In this novel, reminiscent of Jane Eyre and The Turn of the Screw, Eliza Caine accepts the position of governess at Gaudline Hall. But things are a little off at Gaudline Hall. The children seem to be all on their own. The people in town seem to know a lot more than they’re telling. What is it exactly that they’re afraid to say? Could it relate to the odd feeling that Eliza has about Gaudline Hall?
This is the perfect book for this spooky time of year.
From the moment Eliza rises the following morning, her every step seems dogged by a malign presence that lives within Gaudlin’s walls. Eliza realizes that if she and the children are to survive its violent attentions, she must first uncover the hall’s long-buried secrets and confront the demons of its past. Clever, captivating, and witty, This House Is Haunted is pure entertainment with a catch.
I woke up this morning to a forecast of rain. It looks like it’s going to rain through the whole weekend and the sun won’t be out until Monday. So in honor of the rainy weekend I’ll probably be having, here are some quotes about rain from literature.
“Ah,” said Dolly, with soothing gravity, “it’s like the night and the morning, and the sleeping and the waking, and the rain and the harvest–one goes and the other comes, and we know nothing how nor where. We may strive and scrat and fend, but it’s little we can do arter all–the big things come and go wi’ no striving o’ our’n–they do, that they do.” ~ Silas Marner by George Eliot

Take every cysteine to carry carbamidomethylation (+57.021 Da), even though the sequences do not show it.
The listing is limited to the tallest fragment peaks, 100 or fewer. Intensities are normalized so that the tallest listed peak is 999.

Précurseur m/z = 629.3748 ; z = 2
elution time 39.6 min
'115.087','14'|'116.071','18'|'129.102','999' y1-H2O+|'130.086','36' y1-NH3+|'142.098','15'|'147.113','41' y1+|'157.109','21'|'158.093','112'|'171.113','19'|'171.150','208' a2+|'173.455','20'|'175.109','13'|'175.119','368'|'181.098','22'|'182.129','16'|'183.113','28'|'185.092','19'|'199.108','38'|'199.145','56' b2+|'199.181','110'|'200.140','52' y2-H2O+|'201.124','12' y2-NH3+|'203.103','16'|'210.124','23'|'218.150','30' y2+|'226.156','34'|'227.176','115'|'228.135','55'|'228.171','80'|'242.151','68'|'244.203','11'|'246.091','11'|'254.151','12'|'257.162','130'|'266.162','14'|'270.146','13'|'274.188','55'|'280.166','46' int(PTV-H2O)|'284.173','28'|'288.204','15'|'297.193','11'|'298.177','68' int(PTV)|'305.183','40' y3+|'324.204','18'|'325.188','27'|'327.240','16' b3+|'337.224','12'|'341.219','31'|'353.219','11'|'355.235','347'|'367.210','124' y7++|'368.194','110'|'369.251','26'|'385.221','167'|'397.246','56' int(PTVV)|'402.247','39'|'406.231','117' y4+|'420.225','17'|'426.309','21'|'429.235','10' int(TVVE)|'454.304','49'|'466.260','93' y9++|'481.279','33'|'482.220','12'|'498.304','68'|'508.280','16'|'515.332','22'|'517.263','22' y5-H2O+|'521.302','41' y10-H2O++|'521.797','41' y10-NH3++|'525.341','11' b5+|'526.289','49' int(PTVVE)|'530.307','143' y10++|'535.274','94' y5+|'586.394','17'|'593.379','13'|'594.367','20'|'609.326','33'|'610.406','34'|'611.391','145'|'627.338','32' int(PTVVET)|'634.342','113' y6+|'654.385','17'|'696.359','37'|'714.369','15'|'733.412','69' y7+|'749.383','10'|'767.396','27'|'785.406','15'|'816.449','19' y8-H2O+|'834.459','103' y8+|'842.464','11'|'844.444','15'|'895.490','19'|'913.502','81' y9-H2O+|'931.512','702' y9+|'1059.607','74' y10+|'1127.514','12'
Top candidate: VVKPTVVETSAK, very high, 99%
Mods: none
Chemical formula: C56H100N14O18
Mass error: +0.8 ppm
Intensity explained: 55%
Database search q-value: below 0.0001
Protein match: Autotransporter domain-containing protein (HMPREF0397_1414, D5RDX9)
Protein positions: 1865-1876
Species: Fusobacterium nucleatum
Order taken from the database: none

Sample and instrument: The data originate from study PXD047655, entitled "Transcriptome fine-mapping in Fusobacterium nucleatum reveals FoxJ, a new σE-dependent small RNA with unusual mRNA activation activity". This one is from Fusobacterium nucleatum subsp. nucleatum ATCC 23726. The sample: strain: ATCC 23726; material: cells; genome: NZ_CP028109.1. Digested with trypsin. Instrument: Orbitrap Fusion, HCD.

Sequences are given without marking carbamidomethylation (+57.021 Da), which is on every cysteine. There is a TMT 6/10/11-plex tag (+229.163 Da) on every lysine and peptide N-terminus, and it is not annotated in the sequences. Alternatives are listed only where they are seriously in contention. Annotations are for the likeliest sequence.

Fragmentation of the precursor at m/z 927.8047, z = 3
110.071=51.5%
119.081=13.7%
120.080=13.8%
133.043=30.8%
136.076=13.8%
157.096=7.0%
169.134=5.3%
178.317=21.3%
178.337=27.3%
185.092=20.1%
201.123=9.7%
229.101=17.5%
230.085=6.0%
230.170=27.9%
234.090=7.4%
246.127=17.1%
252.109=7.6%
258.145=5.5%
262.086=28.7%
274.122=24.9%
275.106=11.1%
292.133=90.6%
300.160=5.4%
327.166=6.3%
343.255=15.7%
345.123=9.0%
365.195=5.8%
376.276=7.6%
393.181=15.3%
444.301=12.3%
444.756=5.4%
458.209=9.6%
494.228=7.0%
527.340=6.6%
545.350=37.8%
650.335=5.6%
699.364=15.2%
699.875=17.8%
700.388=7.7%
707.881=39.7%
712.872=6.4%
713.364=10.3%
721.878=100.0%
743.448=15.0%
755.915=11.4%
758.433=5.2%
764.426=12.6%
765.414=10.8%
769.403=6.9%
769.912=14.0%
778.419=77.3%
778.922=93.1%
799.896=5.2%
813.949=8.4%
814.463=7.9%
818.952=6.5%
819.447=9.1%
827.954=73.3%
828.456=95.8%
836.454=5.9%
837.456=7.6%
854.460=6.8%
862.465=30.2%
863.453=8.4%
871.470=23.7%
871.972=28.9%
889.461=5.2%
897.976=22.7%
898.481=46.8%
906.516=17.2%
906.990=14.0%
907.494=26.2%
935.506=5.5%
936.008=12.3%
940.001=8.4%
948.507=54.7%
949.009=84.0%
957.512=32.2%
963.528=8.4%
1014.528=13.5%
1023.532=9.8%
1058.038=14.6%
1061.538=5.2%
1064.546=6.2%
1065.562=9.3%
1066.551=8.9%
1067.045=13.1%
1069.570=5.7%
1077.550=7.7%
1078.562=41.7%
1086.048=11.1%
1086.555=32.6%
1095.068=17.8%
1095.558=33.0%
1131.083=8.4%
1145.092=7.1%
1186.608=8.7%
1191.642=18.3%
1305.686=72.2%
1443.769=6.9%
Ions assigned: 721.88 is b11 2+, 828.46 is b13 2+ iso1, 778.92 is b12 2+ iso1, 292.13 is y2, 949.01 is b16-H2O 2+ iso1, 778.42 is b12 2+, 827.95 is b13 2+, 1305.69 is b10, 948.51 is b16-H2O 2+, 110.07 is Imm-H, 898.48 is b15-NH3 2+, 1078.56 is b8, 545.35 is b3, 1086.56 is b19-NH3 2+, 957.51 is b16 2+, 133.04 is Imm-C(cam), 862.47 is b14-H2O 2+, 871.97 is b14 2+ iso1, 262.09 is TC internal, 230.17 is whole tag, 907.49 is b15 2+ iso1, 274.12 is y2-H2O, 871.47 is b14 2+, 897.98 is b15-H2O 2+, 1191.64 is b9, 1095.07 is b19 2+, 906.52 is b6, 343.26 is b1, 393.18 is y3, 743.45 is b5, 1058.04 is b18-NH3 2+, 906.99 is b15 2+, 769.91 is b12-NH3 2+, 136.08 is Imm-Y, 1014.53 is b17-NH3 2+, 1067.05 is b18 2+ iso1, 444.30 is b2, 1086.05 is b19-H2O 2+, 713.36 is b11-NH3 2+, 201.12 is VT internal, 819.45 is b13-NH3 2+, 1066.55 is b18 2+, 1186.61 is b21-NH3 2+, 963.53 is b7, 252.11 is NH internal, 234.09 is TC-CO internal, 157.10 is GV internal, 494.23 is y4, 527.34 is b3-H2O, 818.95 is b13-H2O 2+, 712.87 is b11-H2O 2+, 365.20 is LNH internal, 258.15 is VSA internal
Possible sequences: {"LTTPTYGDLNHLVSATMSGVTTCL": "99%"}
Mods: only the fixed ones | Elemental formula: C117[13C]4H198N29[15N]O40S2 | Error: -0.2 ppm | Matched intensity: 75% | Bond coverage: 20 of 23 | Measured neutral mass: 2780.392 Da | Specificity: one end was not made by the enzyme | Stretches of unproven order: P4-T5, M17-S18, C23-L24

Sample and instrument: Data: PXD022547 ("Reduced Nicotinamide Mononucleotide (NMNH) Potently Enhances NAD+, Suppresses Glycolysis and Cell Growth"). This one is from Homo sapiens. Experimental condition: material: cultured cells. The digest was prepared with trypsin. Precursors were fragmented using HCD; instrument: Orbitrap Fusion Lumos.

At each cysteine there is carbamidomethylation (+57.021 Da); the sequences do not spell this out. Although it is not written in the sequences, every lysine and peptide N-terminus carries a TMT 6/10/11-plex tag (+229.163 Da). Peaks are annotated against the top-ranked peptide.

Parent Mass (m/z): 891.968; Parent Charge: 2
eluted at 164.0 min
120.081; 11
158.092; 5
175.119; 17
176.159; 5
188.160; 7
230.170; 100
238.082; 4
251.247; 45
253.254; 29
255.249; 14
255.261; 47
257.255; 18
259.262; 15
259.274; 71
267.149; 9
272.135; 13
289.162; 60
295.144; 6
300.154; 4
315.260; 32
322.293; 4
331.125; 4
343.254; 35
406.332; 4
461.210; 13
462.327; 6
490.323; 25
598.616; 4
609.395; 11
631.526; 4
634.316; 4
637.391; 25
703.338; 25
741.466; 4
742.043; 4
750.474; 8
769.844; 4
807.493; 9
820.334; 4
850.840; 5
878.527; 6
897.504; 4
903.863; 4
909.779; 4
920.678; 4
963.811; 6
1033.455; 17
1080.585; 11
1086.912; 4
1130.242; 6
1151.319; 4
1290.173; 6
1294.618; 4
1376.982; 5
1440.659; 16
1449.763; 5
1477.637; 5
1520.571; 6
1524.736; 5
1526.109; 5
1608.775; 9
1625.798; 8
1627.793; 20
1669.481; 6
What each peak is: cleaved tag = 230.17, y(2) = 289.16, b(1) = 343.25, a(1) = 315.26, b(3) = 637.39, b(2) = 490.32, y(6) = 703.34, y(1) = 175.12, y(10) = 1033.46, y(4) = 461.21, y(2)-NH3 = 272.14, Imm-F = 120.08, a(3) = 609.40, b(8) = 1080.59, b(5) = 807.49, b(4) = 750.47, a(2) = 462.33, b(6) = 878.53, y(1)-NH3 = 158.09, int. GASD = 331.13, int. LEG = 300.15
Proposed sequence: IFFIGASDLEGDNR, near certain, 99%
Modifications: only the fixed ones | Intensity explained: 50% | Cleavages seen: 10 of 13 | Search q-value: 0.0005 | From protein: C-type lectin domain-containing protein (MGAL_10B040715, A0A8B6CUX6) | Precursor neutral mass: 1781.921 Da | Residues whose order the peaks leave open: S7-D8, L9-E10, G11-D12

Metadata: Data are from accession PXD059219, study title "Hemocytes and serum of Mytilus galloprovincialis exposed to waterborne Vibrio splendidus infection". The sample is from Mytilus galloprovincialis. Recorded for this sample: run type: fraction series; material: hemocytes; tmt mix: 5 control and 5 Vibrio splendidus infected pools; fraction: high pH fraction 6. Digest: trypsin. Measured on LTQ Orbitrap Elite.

All day the wind had screamed and the rain had beaten against the windows, so that even here in the heart of great, hand-made London we were forced to raise our minds for the instant from the routine of life and to recognise the presence of those great elemental forces which shriek at mankind through the bars of his civilisation, like untamed beasts in a cage. ~ The Five Orange Pips by Sir Arthur Conan Doyle
I wish I were not quite so lonely—and so poor. And yet I love both my loneliness and my poverty. The former makes me appreciate the companionship of the wind and rain, while the latter preserves my liver and prevents me wasting time in dancing attendance upon women. ~ The Listener by Algernon Blackwood
Love comforteth like sunshine after rain.” ~ Venus and Adonis by William Shakespeare
The sky was dark and gloomy, the air was damp and raw, the streets were wet and sloppy. The smoke hung sluggishly above the chimney-tops as if it lacked the courage to rise, and the rain came slowly and doggedly down, as if it had not even the spirit to pour. ~ The Pickwick Papers by Charles Dickens
Last year Great Expectations staring Helena Bonham Carter, Ralph Fiennes, Sally Hawkins and Jason Flemyng debuted in the UK. The US version of the movie is coming to theaters on November 8th. That seems like ages to me! I can’t wait to see this film. In the meantime here’s the trailer:
Our partner site, CharlesDickensInfo.com has a fun quiz for the Dickens expert, match the character to the novel by Charles Dickens. For example, does the name Rosa Bud sound familiar? Maybe she was a love interest in Martin Chuzzlewit? Or maybe she was appeared in The Pickwick Papers working at an inn? If you think you know take the quiz and see how you do.